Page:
777, 747 rate cuts could affect Boeing employment in Everett

The Boeing Co.’s decision to make fewer of its two biggest airplanes by early 2017 could mean fewer jobs at the company’s Everett plant, a spokesman confirmed on Wednesday.

The company has said it plans to cut production rates for the 747 this year and for the 777 by early next year.

“As a result of the rate change, we expect some impact on employment and will do our best to mitigate that by placing employees in other jobs across Boeing. We are still studying how many roles may be impacted,” spokesman Doug Alder said after company leaders in Chicago confirmed the rate cuts.

The aerospace giant has said it “will do our best” to soften the blow of production rate cuts for the 747 and the 777. Earlier this month, Boeing announced plans to cut the 747 production rate to six planes a year by September.

During a conference call Wednesday for investment analysts and reporters, company leaders confirmed plans to reduce 777 production to seven planes a month — 84 airplanes a year — by early 2017 as part of a transition to production of the company’s revamped 777X. That will be 16 fewer 777s per year than the current rate.

The company on Wednesday also announced fourth-quarter and year-end results for 2015 and revised its projection for 2016.

The plane maker said profit this year would miss analysts’ estimates by more than a dollar per share as it delivers fewer jetliners in 2016.

Boeing shares plummeted on the news by 8.9 percent, closing at $116.56 on the New York Stock Exchange.

Technical issues interrupted the quarterly conference call during which executives discuss company performance. They resumed the presentation later.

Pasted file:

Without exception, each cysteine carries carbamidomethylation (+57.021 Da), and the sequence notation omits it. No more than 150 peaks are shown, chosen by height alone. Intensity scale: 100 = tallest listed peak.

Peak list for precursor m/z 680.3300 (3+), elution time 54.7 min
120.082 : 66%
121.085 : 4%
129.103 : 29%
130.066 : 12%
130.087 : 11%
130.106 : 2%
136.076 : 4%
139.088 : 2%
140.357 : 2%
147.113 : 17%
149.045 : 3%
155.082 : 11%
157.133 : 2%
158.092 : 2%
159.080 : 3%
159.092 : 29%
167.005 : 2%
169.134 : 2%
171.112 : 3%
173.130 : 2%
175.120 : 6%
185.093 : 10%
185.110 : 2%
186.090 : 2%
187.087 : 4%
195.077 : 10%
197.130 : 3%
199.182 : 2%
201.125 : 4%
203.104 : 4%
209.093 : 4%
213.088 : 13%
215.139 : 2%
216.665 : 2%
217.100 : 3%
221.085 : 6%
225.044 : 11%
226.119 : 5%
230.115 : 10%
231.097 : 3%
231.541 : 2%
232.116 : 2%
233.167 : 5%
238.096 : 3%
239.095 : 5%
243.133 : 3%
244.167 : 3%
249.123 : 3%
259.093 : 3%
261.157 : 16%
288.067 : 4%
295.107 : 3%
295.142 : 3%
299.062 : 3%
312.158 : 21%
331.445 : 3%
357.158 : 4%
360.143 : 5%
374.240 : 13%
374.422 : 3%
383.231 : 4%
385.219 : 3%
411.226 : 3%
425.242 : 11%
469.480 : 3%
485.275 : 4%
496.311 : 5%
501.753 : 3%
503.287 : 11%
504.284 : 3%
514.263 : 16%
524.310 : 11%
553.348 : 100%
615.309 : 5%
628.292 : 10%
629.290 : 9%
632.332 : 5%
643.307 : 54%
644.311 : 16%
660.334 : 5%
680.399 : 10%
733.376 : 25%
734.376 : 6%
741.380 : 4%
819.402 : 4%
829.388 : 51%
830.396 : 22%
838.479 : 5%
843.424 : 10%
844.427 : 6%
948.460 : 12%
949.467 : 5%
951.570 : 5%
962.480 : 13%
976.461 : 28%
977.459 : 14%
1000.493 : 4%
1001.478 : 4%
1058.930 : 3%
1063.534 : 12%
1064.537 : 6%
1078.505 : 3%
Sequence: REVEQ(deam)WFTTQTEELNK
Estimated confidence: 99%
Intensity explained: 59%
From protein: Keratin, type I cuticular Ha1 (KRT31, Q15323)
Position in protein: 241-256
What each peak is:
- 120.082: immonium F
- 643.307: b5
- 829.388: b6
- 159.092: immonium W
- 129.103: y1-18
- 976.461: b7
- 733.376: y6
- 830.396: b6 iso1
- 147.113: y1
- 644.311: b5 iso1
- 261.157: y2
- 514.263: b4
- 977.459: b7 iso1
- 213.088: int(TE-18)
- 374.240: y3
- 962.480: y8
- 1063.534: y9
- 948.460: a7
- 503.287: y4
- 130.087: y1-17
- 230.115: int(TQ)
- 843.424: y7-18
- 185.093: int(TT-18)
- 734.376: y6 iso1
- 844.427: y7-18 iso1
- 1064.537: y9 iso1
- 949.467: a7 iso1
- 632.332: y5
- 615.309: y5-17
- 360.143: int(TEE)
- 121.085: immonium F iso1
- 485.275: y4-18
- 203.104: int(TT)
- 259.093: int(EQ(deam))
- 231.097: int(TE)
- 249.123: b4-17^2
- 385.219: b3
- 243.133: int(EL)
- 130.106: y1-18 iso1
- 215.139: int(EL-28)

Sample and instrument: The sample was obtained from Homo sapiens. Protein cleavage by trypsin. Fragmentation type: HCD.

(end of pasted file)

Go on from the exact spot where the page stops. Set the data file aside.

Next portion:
Before the earlier call ended, Boeing leaders also confirmed plans to increase 737 production to 57 airplanes a month in 2019. The company assembles 42 a month now. It will increase the assembly rate to 47 in 2017 and 52 a month in 2018.

Company spokesman Alder declined to comment on how specific rate increases are expected to affect employment on the 737 program. The single-aisle airplanes are assembled at Boeing’s Renton plant, and overhead bins and other components for the interior are made in Everett.

“Generally speaking, increased rates require some level of increased employment,” Alder said after technical problems interrupted the earnings call.

“The planned rates and market demand mean that we see consistent levels of work for Boeing employees building the 737 in Renton for the foreseeable future,” he said.

Adjusted 2016 profit will probably be $8.15 to $8.35 a share this year, the company said Wednesday in its earnings statement. That compared with an average prediction of $9.42, according to 22 analyst estimates compiled by Bloomberg News. Boeing’s sales forecast of between $93 billion and $95 billion fell short of analysts’ projections of $97.3 billion.

Boeing expects to deliver between 740 and 745 jetliners this year, a decline from a record 762 in 2015. Plane makers typically receive the bulk of payment for aircraft when they are delivered to customers.

Looking back, Boeing reported fourth-quarter 2015 profit of $1.03 billion.

On a per-share basis, the Chicago-based company said it had net income of $1.51. Earnings, adjusted for non-recurring costs, were $1.60 per share.

Those results surpassed Wall Street expectations. The average estimate of eight analysts surveyed by Zacks Investment Research was for earnings of $1.37 per share.

The airplane builder posted revenue of $23.57 billion in the fourth quarter, which also topped forecasts. Five analysts surveyed by Zacks expected $23.4 billion.

Boeing expects full-year 2015 earnings in the range of $8.15 to $8.35 per share, with revenue in the range of $93 billion to $95 billion.

Boeing shares have fallen 11 percent since the beginning of the year, while the Standard &Poor’s 500 index has declined almost 7 percent. The stock has declined 4.5 percent in the past 12 months.

Bloomberg News and The Associated Press contributed.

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